Funny, 'cause those are the two best months where we live ...... we have a rental near a college campus and school starts late September. Tons of students are looking in September. Jan. 1 is the start of a new quarter, so December is when new students that quarter are looking for housing (or current students who want to move). I guess it depends on the situation.

 

To the OP: Tell them that in good faith you will try to find a new renter, but until you do, they are obligated to pay rent. They certainly do need to pay December's rent. You can contact any co-signer as well. I understand that obviously they are flaking on you, but don't make it easy for them. And I agree, in your situation (long distance), I'd get a property manager.

Edited by milovaný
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I know nothing of the legality, or how much of a hassle it is to go to court, but if you have a co-signer, aren't they then on the pony for it? If you let them out of their lease, you are doing THEM a favor. I'd expect this (November's) rent if only because it is almost over. Do you have a deposit you can keep? If you are being generous, I think getting Nov and the deposit is very reasonable. Do you trust they won't strip/trash the place? That can happen, too.

 

To the OP: Tell them that in good faith you will try to find a new renter, but until you do, they are obligated to pay rent. They certainly do need to pay December's rent. You can contact any co-signer as well. I understand that obviously they are flaking on you, but don't make it easy for them. And I agree, in your situation (long distance), I'd get a property manager.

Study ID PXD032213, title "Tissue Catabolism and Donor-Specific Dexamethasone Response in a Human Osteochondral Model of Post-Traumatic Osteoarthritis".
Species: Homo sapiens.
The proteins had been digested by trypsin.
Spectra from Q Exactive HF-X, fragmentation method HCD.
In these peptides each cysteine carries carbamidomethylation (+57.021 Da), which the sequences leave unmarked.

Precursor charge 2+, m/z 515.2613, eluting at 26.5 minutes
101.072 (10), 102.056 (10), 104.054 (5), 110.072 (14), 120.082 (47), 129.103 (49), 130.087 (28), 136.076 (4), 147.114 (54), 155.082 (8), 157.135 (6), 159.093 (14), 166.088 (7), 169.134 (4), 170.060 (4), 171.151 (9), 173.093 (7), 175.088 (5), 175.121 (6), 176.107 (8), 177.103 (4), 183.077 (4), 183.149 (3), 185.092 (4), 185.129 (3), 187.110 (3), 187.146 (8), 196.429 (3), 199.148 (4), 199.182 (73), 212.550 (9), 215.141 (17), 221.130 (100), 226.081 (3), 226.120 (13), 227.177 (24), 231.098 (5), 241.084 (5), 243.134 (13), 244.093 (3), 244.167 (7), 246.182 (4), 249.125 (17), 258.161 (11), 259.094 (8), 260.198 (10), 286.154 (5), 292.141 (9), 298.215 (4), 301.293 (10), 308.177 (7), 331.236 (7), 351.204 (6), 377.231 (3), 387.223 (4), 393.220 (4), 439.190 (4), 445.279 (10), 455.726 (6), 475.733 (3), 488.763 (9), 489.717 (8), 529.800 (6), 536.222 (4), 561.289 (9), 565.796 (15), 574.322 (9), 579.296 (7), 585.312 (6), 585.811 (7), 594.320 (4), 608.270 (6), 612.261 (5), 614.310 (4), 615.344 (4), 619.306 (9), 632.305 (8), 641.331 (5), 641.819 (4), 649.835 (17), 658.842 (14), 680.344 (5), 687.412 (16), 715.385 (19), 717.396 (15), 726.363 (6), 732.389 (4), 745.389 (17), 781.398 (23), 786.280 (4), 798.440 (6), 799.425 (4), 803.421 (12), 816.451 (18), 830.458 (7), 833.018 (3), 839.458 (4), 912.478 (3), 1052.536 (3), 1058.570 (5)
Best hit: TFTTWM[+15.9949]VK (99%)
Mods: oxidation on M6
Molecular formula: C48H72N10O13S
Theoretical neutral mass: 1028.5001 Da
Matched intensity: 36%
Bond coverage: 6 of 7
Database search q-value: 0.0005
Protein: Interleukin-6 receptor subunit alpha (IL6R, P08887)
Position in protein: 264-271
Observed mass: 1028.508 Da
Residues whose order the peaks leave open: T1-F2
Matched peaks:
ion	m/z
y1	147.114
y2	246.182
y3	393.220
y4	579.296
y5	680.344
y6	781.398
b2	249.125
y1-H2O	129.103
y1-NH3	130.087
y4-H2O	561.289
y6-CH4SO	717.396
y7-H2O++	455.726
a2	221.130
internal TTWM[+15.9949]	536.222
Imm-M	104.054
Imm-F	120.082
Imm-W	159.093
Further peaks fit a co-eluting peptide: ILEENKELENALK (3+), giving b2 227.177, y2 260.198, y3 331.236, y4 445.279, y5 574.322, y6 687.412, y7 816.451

Unfortunately, I have been in contact with the co-signer and he is saying now that he can't pay either. This is the fourth month that they have been late (and their excuses for two separate months was their children's birthday parties :glare:). I had a bad feeling when we went into this deal, but since we were out of state, we had a realtor handling it for us and I trusted her judgement (note to self...start trusting MY gut instinct!). The couple is young and has not-so-great credit. The realtor assured us that since the dad was willing to co-sign, it was fine (dad has great credit). Now here we are and the rent is 22 days late and the dad refuses to pay. Short of evicting them (which can be costly) I don't know what else to do? I have demanded payment, yet they haven't paid.

 

IS there anything else I can do? They did give us two months rent as a deposit, so obviously we will keep that. I feel like they should at least come up with November's rent. I don't know if I can press the dad and get him to pay (tried and hasn't worked so far). I really know nothing about this, as I'm sure you can tell.

 

Ugh...I hate being a landlord (don't they call this accidental landlord?).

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What is written in the lease? Reread it carefully and see exactly what they signed. It should be very clear about the consequences for breaking the lease/late payments. Read up on your state laws and figure out what you can legally do. It varies widely by location. After you figure all that out, then you could contact dad and the couple and inform them calmly about the law. Hopefully that will encourage them to do the right thing. If not, at least you are in a better position to decide what is best for you and your family.

 

Sorry you're dealing with this. :( Not fun.